France, new nutrition safety targets


The French Parliament voted on a comprehensive report on 9/26/18 devoted to nutritional security. It is imperative to improve the quality of food products, as well as transparency in labeling, to fulfill unavoidable public health needs.

The report, developed through months of work by a multi-partisan policy committee, focuses onprocessed foods (processed foods ) andultra-processed foods (ultra-processed foods). Identified according to the NOVA classification, devised by researchers at the University of São Paulo, Brazil. (1)

The goal is to increase the nutritional safety of more processed foods, in terms of composition and production processes. By introducing maximum thresholds for salt (sodium), sugar and fat in the aforementioned foods. As well as setting additional limits, beyond those established in the EU to date, on the use of food additives.

NOVA, the classification of foods according to their degree of processing

Researchers at the University of São Paulo (Brazil) have developed a completely innovative food classification system. In fact, on closer inspection, foods have so far been distinguished because of the matrices they belong to (e.g., grains, legumes, dairy products, meats), characteristic nutrients (e.g., primary sources of protein, carbohydrates, fats) and/or energy density. (2)

Instead, the NOVA classification consists of four macro-categories of foods, distinguished on the basis of the degree of processing they undergo before reaching the consumer. And so:

1) Unprocessed or minimally processed foods. The first NOVA group consists of ‘unprocessed (or natural) foods, edible parts of plants (seeds, fruits, leaves, stems, roots) or animals (muscles, offal, eggs, milk), and also mushrooms, algae, and water, after separation from nature’,(3)

2) Ingredients for cooking. Oils and fats, salt and vinegar, sugar, and other substances used for cooking and seasoning food,

3) processed foods (

). Pickled vegetables, fruits in syrup, salted meat and fish, cheese and fresh bread,

4) ultra-processed foods (

). Soft drinks, packaged snacks and sweets, industrial bread, mechanically separated meat (e.g., sausage). As well as instant soups, ready meals, pies, and industrial pizzas.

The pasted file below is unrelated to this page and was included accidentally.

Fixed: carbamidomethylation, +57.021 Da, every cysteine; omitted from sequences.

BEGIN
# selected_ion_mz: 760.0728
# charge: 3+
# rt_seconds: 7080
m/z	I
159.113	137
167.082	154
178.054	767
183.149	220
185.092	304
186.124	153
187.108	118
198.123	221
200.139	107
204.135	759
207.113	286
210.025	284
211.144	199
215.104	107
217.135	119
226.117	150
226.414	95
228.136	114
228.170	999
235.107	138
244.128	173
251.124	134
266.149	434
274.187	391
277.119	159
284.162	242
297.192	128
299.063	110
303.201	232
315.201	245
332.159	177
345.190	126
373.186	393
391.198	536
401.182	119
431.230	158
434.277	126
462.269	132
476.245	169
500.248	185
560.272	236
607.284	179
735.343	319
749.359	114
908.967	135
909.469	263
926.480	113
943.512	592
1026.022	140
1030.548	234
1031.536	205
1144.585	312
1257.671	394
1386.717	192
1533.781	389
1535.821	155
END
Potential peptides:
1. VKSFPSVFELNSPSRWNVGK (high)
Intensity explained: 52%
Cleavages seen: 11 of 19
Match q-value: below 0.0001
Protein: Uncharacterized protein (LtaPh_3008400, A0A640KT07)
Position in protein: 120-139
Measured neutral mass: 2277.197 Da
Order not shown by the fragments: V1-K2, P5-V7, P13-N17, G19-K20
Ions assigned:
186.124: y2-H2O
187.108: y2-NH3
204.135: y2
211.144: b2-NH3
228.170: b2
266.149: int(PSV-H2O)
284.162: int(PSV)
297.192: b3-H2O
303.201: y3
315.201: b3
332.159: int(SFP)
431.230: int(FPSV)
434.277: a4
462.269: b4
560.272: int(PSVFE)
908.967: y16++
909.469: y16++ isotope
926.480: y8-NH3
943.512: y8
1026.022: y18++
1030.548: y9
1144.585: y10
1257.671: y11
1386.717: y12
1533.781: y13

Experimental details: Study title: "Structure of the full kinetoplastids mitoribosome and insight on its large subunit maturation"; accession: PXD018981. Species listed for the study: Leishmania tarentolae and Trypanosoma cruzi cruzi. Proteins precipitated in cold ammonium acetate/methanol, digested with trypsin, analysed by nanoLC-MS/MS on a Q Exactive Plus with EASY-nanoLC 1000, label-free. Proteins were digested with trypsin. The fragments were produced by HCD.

‘Ultra-process foods’ differ in the presence of food additives and substances rarely used in cooking. Be they directly extracted from foods (e.g., casein, lactose, whey, and gluten), or derived by further processing (e.g., hydrogenated oils, hydrolyzed proteins, maltodextrins, invert sugar, high-fructose corn syrup).

France, parliament report on nutritional security




and the

ultra-processed foods

Are the ones that best lend themselves to improvement interventions. Interventions that are necessary today, given the ongoing epidemic of obesity, overweight and related diseases. Not to mention the role of aggressive marketing strategies aimed at promoting junk food to children and adolescents.

The report approved by the Paris assembly therefore proposes to take action on the nutritional safety of processed and ultra-processed foods with some simple measures:


, define maximum levels differentiated by food categories,

trans⎯fatty acids, set a threshold (2%) to apply to all products,

food additives

, reduce the number of authorized substances.

, in line with the criteria established for organic products, and limit their maximum number per functional category in each food.

Also on the subject of additives, Parliament calls on the French government to continue research on the so-called ‘cocktail effect’. That is, to assess the safety of food, which has been underestimated so far, in relation to the co-presence of multiple additives.


nutrient profiles

– that the European Commission

should have established a decade ago to limit the use of


nutritional and health claims on foods with excessive levels of fat and saturated fat, sugar and sodium-are finally recalled. Urging Brussels to do its duty, better late than never. (4)

Dario Dongo


(1) Cf. Food classification, public health. NOVA, the star shines bright, in World Nutrition, Volume 7, Number 1-3, January-March 2016. V. Attachment

(2) Other categorizations relate to occasions of consumption (breakfast, snack, main meals), nature of foods (plant or animal), interaction with the body (e.g., glycemic index)

(3) ‘Minimally processed foods are natural foods that have been altered by processes such as removing inedible or unwanted parts, drying, crushing, grinding, fractionating, filtering, roasting, boiling, pasteurizing, refrigerating, freezing, placing in containers, vacuum packing, or non-alcoholic fermentation

(4) See reg. EC 1924/06, Article 4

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Dario Dongo, lawyer and journalist, PhD in international food law, founder of WIISE (FARE - GIFT - Food Times) and Égalité.